Predicting Team Performance through Human Behavioral Sensing and Quantitative Workflow Instrumentation
MASSACHUSETTS INST OF TECH LEXINGTON LEXINGTON United States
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For decades, the social sciences have provided the foundation for the study of humans interacting with systems however, sparse, qualitative, and often subjective observations can be insufficient in capturing the complex dynamics of modern sociotechnical enterprises. Technical advances in quantitative system-level and physiological instrumentation have made possible greater objective study of human-system interactions, and joint qualitative quantitative methodologies are being developed to improve human performance characterization. In this paper we detail how these methodologies were applied to assess teams abilities to effectively discover information, collaborate, and make risk-informed decisions during serious games. Statistical models of intragame performance were developed to determine whether behaviors in specific facets of the gameplay workflow were predictive of analytical performance and games outcomes. A study of over seventy instrumented teams revealed that teams who were more effective at face-to-face communication and system interaction performed better at information discovery tasks and had more accurate game decisions.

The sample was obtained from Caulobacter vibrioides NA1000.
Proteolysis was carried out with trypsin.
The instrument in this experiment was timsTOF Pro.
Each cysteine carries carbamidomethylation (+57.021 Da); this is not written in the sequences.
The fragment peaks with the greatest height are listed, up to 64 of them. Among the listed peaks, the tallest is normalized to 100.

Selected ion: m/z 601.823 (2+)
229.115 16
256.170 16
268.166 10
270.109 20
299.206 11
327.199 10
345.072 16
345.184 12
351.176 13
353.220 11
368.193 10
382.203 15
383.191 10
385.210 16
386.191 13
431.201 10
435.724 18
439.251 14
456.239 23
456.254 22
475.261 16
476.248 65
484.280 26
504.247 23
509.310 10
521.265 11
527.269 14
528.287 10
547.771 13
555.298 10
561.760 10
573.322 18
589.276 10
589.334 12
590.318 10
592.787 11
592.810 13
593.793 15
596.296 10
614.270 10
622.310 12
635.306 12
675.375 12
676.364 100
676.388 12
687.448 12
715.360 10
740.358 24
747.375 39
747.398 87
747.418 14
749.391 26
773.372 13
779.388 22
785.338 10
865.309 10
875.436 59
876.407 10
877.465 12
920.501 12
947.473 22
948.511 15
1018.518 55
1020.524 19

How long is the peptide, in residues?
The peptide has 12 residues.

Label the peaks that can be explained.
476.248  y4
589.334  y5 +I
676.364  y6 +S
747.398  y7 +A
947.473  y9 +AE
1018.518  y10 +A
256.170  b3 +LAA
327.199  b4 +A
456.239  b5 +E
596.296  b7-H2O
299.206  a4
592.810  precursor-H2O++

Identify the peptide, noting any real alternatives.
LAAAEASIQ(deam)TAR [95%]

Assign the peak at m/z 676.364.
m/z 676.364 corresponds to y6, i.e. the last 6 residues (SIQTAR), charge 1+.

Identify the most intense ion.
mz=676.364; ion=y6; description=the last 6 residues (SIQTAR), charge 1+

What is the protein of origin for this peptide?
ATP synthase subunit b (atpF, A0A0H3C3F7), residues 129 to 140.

- Administration and Management